By Stephanie Miller
I have always been inspired by big ideas. The process of bringing those ideas to life, with real and sustainable impact through practical action, is a consistent driving force for me.
Working at the International Finance Corporation for 25 years—the private sector arm of the World Bank—I was lucky to hold positions that had a lot of meaning to me, including as head of the organization’s climate change group. I loved being able to shape the institution’s direction in this strategic area, but I didn’t love the tension I felt when I would come home from work and realize I wasn’t doing enough in my own life to ensure I was living sustainably.
I felt paralyzed and overwhelmed by all the ways in which I was not doing enough. I knew, for example, that my transportation choices were very carbon intensive…in my last role as director of Western Europe, I was flying several times a month for my job. This didn’t feel like a choice but it still made me feel guilty. And my thinking went something like this: “If I can’t do anything about the really big, carbon-intensive choices like flying, then why bother with the smaller stuff? And how much difference would it make anyway?”
Then, three years ago, I left my career at the World Bank Group and decided to take a “gap year.” Having spent my career looking for solutions to climate change at a macro level, I turned my focus inward and began to question what could be done at the individual level.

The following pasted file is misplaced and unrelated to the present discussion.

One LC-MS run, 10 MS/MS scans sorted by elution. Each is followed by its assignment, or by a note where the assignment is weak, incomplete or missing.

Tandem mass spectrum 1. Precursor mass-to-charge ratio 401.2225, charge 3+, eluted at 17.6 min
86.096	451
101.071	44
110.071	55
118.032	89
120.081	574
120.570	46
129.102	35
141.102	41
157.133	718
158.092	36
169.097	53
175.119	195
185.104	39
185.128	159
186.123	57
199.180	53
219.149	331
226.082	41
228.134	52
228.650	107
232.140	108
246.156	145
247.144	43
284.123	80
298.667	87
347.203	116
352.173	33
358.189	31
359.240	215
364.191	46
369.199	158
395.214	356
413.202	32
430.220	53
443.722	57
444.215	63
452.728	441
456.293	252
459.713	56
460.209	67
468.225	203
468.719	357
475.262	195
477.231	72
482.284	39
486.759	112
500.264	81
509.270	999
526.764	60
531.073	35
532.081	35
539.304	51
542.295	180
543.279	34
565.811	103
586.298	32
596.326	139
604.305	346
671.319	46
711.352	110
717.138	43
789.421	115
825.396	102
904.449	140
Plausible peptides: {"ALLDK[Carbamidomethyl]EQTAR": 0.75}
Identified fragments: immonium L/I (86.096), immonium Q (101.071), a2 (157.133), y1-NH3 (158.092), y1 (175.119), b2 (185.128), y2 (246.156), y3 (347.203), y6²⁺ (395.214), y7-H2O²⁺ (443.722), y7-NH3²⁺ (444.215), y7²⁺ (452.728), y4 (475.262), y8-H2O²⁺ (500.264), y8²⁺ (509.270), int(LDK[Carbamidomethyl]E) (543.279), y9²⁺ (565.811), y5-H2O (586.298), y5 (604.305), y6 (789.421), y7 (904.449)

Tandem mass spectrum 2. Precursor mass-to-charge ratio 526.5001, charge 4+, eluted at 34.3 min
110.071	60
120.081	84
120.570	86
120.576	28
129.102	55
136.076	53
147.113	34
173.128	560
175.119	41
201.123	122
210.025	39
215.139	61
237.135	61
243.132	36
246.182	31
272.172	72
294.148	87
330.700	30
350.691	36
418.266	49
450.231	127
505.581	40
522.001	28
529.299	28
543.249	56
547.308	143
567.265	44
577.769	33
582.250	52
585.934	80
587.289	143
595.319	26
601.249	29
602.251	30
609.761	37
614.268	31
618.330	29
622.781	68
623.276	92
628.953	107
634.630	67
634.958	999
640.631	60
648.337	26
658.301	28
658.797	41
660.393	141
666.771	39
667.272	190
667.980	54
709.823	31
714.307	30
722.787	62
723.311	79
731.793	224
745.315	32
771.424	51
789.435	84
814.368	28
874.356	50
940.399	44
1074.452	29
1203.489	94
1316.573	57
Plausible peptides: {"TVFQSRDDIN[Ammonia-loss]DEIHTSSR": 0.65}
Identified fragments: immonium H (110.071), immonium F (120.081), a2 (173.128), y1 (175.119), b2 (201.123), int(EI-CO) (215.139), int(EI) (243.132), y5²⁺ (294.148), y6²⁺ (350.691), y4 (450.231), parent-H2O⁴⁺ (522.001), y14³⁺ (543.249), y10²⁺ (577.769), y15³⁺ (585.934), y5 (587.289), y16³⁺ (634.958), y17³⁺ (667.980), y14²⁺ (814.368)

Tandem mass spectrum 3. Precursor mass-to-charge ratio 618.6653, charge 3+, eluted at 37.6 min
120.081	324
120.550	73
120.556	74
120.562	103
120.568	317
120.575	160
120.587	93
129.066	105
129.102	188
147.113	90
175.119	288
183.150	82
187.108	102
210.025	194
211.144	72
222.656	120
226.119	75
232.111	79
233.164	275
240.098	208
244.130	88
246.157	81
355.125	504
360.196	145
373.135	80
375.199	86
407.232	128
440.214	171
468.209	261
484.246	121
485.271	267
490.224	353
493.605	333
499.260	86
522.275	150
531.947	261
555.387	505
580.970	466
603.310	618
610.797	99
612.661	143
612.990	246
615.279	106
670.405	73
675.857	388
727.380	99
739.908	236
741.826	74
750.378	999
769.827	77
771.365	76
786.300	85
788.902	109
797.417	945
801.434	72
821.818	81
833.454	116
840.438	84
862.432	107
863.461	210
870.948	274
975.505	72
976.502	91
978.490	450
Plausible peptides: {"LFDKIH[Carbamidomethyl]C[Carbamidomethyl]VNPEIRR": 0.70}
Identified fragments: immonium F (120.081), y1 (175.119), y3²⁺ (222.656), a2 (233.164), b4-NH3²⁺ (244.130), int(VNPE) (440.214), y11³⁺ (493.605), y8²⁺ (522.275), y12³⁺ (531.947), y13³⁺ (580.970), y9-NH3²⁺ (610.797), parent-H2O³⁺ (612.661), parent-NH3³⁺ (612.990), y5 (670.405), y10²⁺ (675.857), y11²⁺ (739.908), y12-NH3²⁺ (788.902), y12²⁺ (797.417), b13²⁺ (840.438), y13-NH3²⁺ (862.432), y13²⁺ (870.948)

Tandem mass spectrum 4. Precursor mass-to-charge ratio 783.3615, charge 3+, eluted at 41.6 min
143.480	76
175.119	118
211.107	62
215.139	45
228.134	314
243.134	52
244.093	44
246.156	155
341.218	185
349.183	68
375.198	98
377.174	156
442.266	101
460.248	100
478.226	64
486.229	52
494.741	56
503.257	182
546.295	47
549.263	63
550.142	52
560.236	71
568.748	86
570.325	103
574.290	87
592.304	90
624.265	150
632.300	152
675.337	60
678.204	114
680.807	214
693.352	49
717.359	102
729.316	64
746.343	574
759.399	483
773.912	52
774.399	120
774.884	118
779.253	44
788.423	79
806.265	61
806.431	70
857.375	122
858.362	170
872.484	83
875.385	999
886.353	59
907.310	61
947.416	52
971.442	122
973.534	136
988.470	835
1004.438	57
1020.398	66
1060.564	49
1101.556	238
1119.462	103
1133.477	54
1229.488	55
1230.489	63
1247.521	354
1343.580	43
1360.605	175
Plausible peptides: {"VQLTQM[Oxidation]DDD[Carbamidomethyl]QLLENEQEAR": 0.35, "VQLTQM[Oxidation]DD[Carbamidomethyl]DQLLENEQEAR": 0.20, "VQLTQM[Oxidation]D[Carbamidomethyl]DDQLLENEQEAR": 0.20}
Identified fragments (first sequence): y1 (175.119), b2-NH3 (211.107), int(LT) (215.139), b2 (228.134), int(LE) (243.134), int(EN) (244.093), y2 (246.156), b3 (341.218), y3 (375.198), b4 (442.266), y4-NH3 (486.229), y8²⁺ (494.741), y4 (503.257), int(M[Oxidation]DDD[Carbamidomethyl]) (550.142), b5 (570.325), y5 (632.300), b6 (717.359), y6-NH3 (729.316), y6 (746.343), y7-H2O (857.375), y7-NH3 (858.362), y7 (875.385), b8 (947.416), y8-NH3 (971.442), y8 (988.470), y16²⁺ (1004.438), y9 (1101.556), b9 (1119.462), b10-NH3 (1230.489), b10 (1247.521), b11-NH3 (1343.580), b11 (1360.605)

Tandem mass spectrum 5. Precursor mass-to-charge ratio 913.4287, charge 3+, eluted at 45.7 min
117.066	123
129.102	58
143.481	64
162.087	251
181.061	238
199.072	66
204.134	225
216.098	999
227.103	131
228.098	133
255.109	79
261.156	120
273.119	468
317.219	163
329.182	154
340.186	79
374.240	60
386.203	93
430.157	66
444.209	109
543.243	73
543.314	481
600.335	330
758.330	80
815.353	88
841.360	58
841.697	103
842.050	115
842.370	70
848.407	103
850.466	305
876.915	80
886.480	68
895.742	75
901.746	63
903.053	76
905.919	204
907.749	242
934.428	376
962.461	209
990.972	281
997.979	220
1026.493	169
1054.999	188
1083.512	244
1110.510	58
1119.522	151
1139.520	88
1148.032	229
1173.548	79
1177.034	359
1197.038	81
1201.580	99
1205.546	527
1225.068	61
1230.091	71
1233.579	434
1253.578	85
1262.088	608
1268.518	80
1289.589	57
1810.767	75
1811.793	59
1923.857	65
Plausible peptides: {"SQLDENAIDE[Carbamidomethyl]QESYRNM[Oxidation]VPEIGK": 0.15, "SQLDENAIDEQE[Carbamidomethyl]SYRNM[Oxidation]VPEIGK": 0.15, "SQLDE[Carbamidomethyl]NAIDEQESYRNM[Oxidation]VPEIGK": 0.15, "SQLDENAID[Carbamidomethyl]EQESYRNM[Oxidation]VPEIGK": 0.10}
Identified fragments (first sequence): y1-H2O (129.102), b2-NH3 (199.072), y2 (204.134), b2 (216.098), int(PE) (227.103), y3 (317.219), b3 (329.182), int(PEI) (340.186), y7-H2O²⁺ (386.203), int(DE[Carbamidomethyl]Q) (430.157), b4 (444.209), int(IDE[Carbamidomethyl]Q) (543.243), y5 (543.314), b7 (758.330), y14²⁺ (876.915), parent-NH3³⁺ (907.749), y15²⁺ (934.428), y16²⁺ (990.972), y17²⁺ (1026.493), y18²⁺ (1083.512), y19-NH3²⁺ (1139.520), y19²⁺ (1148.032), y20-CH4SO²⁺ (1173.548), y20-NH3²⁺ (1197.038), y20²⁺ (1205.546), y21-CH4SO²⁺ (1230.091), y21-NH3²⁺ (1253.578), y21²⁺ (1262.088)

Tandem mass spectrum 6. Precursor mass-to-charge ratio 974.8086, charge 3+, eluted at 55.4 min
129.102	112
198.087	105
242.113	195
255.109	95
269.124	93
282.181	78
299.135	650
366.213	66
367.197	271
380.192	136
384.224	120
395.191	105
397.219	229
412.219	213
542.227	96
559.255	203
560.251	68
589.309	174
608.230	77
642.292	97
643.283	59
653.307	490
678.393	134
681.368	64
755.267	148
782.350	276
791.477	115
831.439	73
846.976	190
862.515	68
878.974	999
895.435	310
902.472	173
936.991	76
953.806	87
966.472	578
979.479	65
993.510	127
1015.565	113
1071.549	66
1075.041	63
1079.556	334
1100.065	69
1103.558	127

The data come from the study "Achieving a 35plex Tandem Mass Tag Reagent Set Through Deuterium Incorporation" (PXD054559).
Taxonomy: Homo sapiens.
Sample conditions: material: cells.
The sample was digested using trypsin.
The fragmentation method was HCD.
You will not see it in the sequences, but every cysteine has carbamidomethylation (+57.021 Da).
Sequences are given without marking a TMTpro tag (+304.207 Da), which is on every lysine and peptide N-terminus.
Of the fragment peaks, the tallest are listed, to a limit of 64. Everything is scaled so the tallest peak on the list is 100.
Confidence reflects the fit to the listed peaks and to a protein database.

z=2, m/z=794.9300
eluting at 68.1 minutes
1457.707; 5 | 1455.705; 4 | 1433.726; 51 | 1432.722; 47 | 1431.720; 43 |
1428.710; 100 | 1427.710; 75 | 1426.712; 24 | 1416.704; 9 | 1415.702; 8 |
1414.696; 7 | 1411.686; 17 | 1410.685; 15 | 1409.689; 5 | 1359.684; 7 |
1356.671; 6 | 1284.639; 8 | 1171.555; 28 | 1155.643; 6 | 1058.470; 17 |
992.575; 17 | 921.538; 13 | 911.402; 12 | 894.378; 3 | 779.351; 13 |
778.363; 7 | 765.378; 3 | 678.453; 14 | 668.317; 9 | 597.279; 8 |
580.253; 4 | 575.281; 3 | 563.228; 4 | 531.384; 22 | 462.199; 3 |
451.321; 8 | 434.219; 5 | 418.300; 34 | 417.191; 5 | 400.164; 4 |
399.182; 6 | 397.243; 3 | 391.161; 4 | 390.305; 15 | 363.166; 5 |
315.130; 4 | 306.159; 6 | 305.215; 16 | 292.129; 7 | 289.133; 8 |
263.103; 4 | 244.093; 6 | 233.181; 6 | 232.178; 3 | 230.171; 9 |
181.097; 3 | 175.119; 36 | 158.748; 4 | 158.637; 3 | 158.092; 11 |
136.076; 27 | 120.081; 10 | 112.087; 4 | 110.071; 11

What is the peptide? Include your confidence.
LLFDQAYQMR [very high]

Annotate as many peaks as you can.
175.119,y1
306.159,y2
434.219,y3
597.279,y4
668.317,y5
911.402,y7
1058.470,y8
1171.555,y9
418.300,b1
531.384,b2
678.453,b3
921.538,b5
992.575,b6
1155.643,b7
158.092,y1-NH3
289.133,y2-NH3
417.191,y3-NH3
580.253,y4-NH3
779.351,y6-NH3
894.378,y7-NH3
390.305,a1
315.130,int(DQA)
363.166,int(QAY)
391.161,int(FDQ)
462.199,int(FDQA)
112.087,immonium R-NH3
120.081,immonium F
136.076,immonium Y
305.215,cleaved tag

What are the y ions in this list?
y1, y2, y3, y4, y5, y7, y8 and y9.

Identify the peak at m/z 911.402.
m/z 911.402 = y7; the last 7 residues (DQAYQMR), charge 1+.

I decided to start at my local dry cleaners. I was a frequent customer at President Valet but had always been bothered by all the plastic packaging that came with my clean clothes. So one day, I asked the owner whether I could bring in my own reusable garment bag and have my clean clothes packaged in that instead of plastic. To my surprise, she was happy to oblige.
Building on this “success,” the following week, I asked the owner whether she would consider adopting a reusable bag program for her clients. Again, to my surprise, she enthusiastically embraced the idea. The cleaners has since sold hundreds of reusable bags to more than a third of its clients.
This made me wonder what else I could do and led to my own personal experiment to see how I could build a zero waste lifestyle. I researched extensively, talked with prominent waste and plastics specialists, visited recycling facilities in my region, presented ideas and recommendations in my local community, and began advising others on how they could implement simple but important changes. In October 2021, I wrote a book, Zero Waste Living, the 80/20 Way: The Busy Person’s Guide to a Lighter Footprint.
What I concluded from my research and my engagement in the community is that you don’t have to do everything under the sun to make a huge difference. My journey led me to the simplicity of the 80/20 rule. By focusing on those things (the 20%) that can make the biggest (80%) difference, every individual can make a real and sustainable impact. And I’m convinced that, collectively—through our daily actions and consumer choices—we can create cleaner air, cleaner oceans and mitigate climate change.
Stephanie Miller is the author of Zero Waste Living, the 80/20 Way: The Busy Person’s Guide to a Lighter Footprint.
Alan Miller is a lawyer and an internationally recognized authority on climate finance and policy. He is the co-author of the book Cut Super Climate Pollutants .
website : https://alansmiller.com/
Listen to Stephanie Miller and Alan Miller discussing the environment at CARPOOLING WITH THE RV – A special series by THE RELATABLE VOICE PODCAST.